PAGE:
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Effective Automation (Part 1)

Creative mixing with MIDI controlled effects

Paul Gilby takes a look at the first MIDI controlled effect - Yamaha's D1500 which heralds a series on creative mixing with MIDI controlled devices.

With an ever increasing number of MIDI controllable effects units on the market, most people still tend to be using them as normal signal processors and are ignoring the many benefits offered by programmable sound control. Paul Gilby takes a closer look at the creative aspects of such MIDI devices in the first of a new series.

The Yamaha D1500 was the world's first MIDI controllable digital delay. It's an impressive delay in its own right with excellent audio bandwidth up to 18kHz and a 90dB dynamic range. You can store 16 different effects in memory and it's these 16 programs which are accessed via MIDI. However, although the D1500 has 16 memories it was by no means the first - Roland and Korg both had delay lines incorporating memories on the market well before the Yamaha. So, on the face of it the D1500 entered the field competing as a digital delay, but there was one major difference - MIDI - no other delay had MIDI control.

For those who are not fully aware of how MIDI is implemented on the D1500, here's a quick resumé. You can programme up to 16 different effects such as flange, chorus and long repeat echoes etc with over a one second delay time. These delay settings may be stored and given a program number, and it's this number that correspond to the first 16 voice program numbers on the DX synthesizer.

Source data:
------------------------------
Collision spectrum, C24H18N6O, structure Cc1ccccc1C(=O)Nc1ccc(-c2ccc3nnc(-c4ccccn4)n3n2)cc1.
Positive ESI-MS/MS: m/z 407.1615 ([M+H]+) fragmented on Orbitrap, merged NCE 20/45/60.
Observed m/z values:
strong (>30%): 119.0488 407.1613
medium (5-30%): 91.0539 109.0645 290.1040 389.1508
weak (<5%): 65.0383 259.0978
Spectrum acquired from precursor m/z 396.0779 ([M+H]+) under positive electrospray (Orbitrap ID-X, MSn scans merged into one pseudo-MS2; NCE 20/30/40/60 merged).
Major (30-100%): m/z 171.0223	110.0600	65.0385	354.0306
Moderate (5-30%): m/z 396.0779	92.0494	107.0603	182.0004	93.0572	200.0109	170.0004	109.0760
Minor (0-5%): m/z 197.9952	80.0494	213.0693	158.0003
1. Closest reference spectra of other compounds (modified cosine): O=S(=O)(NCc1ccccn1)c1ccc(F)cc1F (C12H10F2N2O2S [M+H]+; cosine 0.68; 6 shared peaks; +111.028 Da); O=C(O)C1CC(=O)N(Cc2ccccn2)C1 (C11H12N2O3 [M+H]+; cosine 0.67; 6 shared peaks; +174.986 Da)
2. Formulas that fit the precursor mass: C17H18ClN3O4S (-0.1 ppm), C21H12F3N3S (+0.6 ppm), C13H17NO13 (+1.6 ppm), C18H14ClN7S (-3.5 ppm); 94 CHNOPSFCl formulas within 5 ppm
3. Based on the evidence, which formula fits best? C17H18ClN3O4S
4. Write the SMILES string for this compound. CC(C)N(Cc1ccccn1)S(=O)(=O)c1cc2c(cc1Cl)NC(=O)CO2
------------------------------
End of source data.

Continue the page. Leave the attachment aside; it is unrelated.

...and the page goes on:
Now it doesn't have to be a DX synthesizer, it can be any synthesizer that transmits MIDI voice program numbers 1 to 16.

So, if we consider a straightforward practical set-up, the sound of the synthesizer would be treated by the D1500 so as you play and change voice programs the delay effects change automatically with you. This is superb for live work, I would even go as far as to say that used correctly, it can revolutionise the live keyboard sound. No more fumbling around in the dark - just change voice patch and there you are.


Question. Would you like to be able to record your keyboard performance, including the effects, into a sequencer but not commit any of it to tape and then return at a later date for mixdown and still have the same echoes, chorus and ADT effects that were on your original keyboard sounds? Or, even better, control the effects using the mixer's auxiliary sends, all by the use of MIDI? Well you can.

As we're dealing with MIDI information, the following set-up will give a reasonable amount of control over the D1500: a MIDI keyboard, QX7 sequencer, D1500 delay and a MIDI drum machine that can be driven by sync code off tape.

The QX7 sequencer will record all voice program information so that if you record a keyboard part that changes voice mid-way through, all the data will be recorded by the sequencer.

A typical arrangement allowing MIDI control of the choice of effect.

The only drawback is that the program changes have to be sent from a MIDI keyboard, you can't programme these voice changes into the QX7 directly. That's not really a problem though, it just dictates the way in which you go about telling the sequencer which voice program is required. Other more powerful sequencers (usually the independent software type running on a home micro) allow you to call up sections of the sequence and specify the voice program number.

So far, we've only spoken about the use of the D1500 delay controlled via the DX voice programs for processing the keyboard sound, but you don't have to have the sound of your synthesizer routed through the D1500 delay. If you link the D1500 to your mixing desk using the normal auxiliary send and return sockets, just as you would with an ordinary echo effects unit, you can control the type of delay effects available on the mixer's auxiliary channel with the QX7 sequencer.